Title

Comparison of antithrombotic agents during urgent percutaneous coronary intervention following thrombolytic therapy: A retrospective cohort study

Author Department

Cardiology; Medicine

Document Type

Article, Peer-reviewed

Publication Date

11-2017

Abstract

BACKGROUND:

The optimal antithrombotic regimen for urgent percutaneous coronary interventions (PCI) following thrombolytic therapy for ST segment myocardial infarction (STEMI) is currently unknown.

METHODS:

We performed a retrospective analysis of all patients referred to our institution from January 2005 to July 2014 who underwent urgent PCI within 24 hr after receiving thrombolytic therapy. The patients were divided into three cohorts based on the anticoagulation strategy during PCI-bivalirudin, heparin alone or heparin plus Glycoprotein IIb/IIIa inhibitor (GPI). The primary end point of major adverse cardiovascular events (MACE) was defined as a composite of inpatient death, myocardial infarction (MI) and stroke. Net adverse clinical events (NACE) were defined as a combination of MACE plus major bleeding complications. Univariable, multivariable and propensity-weighted modeling were used to compare MACE and NACE between the three treatment groups.

RESULTS:

A total of 695 patients met the inclusion criteria during the study period. In the univariable analysis, there was no significant difference treatment in MACE between the three groups (Bivalirudin: 1.2% vs. Heparin + GPI: 4.4%; Heparin alone: 2.7%, P = 0.11). In the reduced logistic regression model, compared to bivalirudin, the odds of NACE was significantly higher with heparin alone (OR: 3.58, 95% CI: 1.21, 10.54, P = 0.02) or with heparin plus GPI (OR: 9.0, 95% CI: 2.83, 28.64, P <0.001).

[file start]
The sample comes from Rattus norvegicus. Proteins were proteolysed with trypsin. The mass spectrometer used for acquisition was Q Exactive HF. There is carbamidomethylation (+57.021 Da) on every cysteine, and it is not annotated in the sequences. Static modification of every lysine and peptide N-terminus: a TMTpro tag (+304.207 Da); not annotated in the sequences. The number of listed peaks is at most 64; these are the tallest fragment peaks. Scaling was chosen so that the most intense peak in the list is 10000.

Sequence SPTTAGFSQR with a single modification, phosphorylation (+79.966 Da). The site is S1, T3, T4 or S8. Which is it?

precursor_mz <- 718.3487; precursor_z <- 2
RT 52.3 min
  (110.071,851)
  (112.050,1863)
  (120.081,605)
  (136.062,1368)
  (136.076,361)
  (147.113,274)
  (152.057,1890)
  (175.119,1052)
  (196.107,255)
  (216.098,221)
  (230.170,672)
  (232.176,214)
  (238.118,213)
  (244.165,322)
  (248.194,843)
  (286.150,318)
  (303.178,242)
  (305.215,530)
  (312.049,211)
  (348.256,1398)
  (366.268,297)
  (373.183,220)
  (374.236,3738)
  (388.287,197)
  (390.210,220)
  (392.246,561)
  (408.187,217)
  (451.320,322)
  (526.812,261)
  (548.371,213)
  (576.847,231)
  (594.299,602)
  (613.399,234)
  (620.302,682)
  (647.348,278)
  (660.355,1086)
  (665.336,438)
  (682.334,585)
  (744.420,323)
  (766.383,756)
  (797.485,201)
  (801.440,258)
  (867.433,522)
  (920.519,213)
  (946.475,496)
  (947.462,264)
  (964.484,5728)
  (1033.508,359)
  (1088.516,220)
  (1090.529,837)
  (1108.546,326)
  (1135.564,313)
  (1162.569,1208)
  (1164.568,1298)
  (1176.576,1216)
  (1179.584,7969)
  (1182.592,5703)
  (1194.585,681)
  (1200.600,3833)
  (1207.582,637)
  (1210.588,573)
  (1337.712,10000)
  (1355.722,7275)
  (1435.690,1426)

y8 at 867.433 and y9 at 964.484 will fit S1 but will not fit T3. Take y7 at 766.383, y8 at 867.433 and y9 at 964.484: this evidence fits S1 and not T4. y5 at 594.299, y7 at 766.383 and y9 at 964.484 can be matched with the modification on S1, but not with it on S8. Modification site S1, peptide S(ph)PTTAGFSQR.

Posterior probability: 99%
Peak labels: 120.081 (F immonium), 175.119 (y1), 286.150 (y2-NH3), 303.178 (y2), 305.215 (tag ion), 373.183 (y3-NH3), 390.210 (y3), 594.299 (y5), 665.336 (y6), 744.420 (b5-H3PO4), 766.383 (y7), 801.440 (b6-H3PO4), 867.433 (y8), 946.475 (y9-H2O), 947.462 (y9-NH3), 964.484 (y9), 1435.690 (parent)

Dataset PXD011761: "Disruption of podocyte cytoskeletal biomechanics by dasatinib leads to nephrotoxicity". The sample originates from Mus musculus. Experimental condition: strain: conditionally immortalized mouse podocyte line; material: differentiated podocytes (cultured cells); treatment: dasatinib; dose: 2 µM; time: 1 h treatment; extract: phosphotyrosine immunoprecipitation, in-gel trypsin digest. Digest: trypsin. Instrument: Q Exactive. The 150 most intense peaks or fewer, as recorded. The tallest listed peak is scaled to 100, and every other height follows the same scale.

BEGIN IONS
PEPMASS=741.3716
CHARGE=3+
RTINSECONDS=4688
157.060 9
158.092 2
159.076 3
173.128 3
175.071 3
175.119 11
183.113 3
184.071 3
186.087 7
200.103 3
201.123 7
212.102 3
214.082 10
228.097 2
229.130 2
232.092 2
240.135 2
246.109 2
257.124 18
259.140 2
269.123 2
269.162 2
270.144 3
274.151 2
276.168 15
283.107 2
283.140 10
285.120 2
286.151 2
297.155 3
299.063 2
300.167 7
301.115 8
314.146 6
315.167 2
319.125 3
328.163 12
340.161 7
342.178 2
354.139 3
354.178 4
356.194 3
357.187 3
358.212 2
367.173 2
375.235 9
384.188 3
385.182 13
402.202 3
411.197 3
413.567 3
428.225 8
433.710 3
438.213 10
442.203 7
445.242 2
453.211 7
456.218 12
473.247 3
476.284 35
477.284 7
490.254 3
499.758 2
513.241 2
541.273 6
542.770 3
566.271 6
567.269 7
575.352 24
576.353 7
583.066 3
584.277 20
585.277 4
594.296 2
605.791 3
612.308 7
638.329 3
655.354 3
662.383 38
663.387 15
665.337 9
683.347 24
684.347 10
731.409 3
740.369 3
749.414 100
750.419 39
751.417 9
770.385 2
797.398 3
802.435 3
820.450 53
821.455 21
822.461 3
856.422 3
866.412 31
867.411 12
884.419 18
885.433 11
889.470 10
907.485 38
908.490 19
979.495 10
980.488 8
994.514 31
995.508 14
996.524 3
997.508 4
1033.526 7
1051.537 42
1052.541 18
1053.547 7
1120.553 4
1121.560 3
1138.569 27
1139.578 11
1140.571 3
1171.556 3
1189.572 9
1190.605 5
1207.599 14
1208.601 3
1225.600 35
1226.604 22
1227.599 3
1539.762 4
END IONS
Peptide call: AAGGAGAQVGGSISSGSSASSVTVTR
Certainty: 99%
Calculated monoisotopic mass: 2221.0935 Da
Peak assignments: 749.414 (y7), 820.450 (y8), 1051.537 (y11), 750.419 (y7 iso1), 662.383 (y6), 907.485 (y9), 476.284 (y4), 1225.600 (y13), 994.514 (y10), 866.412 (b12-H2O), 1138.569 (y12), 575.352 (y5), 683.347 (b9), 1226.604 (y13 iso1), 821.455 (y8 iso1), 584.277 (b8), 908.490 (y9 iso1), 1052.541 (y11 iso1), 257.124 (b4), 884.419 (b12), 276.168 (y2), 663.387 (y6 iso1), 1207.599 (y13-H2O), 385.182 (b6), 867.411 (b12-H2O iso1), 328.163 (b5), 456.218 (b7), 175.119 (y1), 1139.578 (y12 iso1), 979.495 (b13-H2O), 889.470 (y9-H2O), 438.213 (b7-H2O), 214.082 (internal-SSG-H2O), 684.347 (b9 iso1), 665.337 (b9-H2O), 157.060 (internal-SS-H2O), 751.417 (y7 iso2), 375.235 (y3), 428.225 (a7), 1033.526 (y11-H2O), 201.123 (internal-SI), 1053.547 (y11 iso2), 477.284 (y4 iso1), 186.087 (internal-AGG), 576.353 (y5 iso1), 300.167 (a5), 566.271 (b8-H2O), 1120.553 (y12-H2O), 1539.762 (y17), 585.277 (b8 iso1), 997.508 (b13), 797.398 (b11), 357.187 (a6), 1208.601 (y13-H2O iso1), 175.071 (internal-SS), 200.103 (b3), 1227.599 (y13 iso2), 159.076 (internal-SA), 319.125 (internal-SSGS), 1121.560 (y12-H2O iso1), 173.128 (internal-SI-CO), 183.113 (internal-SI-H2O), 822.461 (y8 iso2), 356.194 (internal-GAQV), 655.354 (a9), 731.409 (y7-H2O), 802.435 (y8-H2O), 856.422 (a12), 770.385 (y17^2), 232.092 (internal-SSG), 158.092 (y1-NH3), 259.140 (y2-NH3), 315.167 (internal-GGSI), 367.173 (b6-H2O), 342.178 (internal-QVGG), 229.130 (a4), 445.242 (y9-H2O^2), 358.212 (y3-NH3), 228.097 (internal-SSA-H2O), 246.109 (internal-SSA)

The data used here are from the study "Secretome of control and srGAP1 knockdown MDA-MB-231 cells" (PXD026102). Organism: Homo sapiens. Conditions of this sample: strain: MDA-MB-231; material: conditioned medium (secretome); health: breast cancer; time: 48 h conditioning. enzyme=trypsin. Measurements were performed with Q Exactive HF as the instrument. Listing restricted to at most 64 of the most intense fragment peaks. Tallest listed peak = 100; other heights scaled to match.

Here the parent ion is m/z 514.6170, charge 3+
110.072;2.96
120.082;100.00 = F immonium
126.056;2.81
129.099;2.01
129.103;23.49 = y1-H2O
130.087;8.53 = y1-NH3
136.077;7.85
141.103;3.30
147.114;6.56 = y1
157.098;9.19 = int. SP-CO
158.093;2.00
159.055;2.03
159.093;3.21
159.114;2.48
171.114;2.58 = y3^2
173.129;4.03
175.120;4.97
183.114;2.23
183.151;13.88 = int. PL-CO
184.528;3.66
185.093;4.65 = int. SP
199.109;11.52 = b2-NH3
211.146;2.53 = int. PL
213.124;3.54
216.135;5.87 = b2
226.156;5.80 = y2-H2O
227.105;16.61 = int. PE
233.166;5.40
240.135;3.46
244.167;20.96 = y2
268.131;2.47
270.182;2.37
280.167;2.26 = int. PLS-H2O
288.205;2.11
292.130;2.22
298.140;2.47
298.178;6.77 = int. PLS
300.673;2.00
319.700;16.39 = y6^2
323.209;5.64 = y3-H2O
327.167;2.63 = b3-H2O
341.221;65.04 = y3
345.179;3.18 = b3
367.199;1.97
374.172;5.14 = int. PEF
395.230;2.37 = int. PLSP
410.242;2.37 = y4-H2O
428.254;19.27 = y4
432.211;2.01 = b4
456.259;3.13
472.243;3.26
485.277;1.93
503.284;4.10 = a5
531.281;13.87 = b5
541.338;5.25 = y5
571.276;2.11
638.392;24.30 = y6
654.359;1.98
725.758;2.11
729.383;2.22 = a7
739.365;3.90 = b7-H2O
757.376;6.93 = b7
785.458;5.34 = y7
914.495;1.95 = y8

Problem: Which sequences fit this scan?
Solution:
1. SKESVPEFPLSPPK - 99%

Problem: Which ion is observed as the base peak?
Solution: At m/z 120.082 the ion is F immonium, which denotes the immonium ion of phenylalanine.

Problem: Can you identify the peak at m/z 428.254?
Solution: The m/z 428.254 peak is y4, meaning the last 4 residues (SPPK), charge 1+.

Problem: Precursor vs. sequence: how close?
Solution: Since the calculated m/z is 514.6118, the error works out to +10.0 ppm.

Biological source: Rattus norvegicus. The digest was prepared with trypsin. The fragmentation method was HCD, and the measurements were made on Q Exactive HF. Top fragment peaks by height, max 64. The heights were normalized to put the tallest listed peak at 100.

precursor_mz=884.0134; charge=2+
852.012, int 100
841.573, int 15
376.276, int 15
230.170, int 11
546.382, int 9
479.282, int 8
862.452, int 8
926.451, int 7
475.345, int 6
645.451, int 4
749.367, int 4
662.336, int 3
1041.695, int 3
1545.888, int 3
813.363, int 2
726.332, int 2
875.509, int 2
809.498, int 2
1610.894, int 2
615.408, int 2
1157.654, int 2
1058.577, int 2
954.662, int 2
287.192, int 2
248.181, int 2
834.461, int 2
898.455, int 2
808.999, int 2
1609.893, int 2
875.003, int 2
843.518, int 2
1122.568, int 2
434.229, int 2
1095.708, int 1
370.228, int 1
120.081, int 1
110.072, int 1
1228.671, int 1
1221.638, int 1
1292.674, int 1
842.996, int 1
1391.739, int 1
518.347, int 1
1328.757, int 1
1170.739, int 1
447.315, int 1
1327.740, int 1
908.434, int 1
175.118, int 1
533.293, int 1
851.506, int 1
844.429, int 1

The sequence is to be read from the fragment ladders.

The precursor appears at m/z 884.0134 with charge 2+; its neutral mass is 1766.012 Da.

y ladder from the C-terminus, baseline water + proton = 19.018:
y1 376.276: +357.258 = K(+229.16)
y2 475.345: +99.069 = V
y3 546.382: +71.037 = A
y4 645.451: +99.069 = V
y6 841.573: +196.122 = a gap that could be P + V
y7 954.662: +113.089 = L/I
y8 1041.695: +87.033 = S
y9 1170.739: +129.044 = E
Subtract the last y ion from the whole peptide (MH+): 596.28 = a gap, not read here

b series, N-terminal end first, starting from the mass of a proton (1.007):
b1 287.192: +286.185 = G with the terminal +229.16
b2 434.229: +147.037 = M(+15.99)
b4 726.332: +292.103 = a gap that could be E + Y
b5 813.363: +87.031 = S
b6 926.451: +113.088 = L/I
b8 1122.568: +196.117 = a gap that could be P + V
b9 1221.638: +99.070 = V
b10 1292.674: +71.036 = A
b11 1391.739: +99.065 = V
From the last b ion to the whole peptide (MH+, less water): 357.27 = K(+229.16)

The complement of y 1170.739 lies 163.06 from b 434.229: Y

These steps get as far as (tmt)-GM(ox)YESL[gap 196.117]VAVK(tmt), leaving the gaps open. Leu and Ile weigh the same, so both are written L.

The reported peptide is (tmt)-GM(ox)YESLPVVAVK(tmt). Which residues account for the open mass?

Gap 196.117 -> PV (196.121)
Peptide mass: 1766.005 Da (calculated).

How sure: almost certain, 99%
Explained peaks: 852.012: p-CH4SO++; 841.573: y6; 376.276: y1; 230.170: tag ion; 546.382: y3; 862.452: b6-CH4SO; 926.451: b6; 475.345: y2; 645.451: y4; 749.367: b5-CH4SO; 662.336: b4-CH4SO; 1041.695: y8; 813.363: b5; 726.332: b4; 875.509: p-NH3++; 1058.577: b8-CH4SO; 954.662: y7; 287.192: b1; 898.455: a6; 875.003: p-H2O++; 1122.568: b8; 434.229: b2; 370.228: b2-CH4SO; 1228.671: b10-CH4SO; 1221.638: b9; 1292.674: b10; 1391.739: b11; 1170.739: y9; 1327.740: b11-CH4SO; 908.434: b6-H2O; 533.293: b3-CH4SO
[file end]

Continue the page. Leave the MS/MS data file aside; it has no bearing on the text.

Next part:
CONCLUSION:

In STEMI patients undergoing PCI within 24 hr after thrombolytic therapy, bivalirudin was associated with a strong trend toward reduced bleeding complications as compared to heparin alone or heparin plus GPI. The optimal antithrombotic regiment for urgent PCI following thrombolytic therapy is currently unknown. Our study demonstrated that use of bivalirudin during PCI following thrombolytic therapy is associated with a trend toward reduced bleeding complications compared to heparin alone or heparin plus GPI. Large randomized trials of adjunctive anticoagulation during PCI in this complex post-thrombolytic population are warranted.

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